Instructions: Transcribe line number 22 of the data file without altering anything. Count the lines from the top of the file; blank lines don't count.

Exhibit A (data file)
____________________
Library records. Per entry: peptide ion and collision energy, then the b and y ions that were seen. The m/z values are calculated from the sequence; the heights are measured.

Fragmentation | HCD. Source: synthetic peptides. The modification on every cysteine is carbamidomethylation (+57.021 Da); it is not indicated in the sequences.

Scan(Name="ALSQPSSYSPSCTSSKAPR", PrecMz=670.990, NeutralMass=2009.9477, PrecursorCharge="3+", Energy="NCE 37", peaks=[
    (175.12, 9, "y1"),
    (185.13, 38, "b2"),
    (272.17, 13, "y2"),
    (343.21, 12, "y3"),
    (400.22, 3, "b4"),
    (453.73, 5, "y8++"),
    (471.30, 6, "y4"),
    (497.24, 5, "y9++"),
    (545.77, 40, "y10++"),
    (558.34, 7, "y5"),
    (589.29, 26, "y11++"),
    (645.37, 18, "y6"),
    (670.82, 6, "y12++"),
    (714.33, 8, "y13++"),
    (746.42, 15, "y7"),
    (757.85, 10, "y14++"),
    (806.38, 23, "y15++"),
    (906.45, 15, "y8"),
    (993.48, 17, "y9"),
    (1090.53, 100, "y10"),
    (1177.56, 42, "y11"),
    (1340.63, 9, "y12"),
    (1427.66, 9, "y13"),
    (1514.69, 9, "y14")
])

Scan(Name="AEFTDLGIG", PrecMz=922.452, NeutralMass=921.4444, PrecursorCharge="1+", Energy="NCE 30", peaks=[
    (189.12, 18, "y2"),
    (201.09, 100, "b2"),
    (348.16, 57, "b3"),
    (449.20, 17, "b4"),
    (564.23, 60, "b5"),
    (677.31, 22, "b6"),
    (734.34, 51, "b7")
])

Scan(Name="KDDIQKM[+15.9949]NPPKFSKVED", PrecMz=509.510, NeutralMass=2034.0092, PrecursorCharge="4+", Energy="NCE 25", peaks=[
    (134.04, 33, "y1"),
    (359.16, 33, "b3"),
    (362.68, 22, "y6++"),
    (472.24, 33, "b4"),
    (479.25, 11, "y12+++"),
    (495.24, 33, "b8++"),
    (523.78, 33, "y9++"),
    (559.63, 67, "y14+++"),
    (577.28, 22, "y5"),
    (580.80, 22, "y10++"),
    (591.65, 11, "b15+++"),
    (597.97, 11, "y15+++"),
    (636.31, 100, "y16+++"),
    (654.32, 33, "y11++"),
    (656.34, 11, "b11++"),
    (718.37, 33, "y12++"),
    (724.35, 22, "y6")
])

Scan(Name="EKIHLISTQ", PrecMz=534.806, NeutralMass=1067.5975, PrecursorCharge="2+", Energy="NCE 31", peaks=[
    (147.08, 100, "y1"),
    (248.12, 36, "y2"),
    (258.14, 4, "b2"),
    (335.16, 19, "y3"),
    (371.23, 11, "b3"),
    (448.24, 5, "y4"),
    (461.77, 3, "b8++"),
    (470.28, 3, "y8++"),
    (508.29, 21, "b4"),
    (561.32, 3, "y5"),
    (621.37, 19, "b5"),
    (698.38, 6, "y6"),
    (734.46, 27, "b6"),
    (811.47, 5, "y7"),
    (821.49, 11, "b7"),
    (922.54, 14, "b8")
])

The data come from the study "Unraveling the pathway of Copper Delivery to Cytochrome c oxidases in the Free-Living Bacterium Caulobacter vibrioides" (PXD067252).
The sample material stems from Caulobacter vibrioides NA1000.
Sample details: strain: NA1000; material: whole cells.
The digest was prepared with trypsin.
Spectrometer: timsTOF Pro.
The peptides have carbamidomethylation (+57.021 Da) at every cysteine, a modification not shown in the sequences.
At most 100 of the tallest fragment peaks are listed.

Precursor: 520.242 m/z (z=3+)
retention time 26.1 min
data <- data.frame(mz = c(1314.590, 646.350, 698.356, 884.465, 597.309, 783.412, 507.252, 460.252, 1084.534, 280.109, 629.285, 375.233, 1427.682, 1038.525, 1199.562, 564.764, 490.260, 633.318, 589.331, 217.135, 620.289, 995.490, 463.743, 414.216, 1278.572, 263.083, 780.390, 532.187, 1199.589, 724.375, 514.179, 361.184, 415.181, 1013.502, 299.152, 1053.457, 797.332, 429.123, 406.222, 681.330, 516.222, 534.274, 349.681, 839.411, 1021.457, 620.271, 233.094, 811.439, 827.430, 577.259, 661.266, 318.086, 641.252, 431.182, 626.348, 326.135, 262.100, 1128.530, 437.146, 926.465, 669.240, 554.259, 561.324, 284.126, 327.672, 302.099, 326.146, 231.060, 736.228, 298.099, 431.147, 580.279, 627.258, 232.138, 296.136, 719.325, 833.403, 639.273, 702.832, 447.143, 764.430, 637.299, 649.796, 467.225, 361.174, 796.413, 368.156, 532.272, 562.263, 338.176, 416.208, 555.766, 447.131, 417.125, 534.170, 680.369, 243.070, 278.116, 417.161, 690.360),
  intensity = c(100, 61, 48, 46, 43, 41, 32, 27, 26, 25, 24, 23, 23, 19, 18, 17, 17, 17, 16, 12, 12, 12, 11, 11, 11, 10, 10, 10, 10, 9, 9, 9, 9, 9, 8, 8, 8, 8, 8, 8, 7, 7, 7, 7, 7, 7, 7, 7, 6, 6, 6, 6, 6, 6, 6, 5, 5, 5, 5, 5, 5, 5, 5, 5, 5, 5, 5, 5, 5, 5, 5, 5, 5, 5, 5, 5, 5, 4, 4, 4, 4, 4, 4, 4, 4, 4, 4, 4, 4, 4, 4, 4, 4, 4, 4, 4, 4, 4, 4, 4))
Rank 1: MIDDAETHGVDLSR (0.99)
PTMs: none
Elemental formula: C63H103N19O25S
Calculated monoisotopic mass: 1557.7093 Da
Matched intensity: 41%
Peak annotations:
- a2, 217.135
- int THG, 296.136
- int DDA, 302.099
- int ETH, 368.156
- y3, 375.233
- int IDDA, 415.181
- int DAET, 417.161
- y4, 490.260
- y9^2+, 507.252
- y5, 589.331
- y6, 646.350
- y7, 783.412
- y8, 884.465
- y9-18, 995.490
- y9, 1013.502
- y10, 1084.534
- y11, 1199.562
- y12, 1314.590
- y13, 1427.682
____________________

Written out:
    (993.48, 17, "y9"),